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Tree Roots in Pipe And Drain Joints

So, how did the tree roots get into your plumbing in the first place?

Pipe Joints – Protect Them With Vaporooter

It’s possible that the three roots found their way in through a damaged pipe or a weak spot in your plumbing system. Most likely, they first infiltrated through pipe joints, which are one of the weakest points in the drainage system.

The joint is the part of the plumbing system that connects one pipe to another. Tree roots seeking food and moisture will travel along the outside of a sewer pipe until it finds a defective area that can be used to infiltrate the pipe.

Pipe joints are often made of one of three materials, rubber, cement or an unplasticized polymer material know as UPVC. Each kind of material has a different level of resistance to tree root intrusion.

Cement (or mortar) joints are not very stable, and lend to the exact ruptures and cracks that let tree roots right in.  Cement is unstable because it’s so rigid that any movement of the surrounding soil can cause it to fracture. Cement joints cannot be treated with root fighting chemicals because the chemicals can cause the cement to degrade. On the upside, if they don’t crack or degrade, cement joints offer good resistance to roots that would degrade other types of joints.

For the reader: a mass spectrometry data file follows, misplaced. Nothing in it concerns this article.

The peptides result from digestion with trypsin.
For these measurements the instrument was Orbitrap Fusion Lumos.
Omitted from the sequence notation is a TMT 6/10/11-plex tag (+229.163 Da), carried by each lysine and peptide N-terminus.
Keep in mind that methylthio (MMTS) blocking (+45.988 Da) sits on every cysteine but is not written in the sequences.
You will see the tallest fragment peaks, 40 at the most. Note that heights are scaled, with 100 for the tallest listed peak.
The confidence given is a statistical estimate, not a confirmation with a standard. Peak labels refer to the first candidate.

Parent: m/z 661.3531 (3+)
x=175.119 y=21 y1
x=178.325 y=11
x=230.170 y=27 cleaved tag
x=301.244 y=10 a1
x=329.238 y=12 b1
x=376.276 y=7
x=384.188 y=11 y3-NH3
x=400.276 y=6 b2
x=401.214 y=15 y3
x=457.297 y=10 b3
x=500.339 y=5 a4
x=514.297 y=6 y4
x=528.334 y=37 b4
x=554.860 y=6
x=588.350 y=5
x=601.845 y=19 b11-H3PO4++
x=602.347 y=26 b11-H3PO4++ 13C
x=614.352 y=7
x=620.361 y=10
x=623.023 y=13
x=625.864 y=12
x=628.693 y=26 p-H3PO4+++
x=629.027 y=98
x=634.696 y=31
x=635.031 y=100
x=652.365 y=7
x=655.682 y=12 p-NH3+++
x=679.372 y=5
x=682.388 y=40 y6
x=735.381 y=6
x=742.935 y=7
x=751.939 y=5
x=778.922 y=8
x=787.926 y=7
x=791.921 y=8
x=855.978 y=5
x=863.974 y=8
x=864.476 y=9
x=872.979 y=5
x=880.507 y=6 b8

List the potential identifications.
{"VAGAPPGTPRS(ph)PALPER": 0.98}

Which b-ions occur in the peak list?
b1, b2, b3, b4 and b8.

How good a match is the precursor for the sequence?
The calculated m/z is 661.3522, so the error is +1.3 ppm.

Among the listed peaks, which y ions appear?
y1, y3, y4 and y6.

Rubber ring joints are both easy to install and flexible enough to withstand shifts in the surrounding soil. But, they are an easier material for the roots to penetrate. Rubber joint’s resistance to roots rests on factors such as the quality of the ring installation and chemical treatments to the material. For example, some manufactures treat the rubber rings with root fighting chemicals.

UPCV pipe joints are the plumbing joint superstars.  These plastic-like pipes offer huge resistance to root intrusion. They offer the same tree root resistance as undamaged cement joints and like rubber joints, they can be treated with resistant chemicals.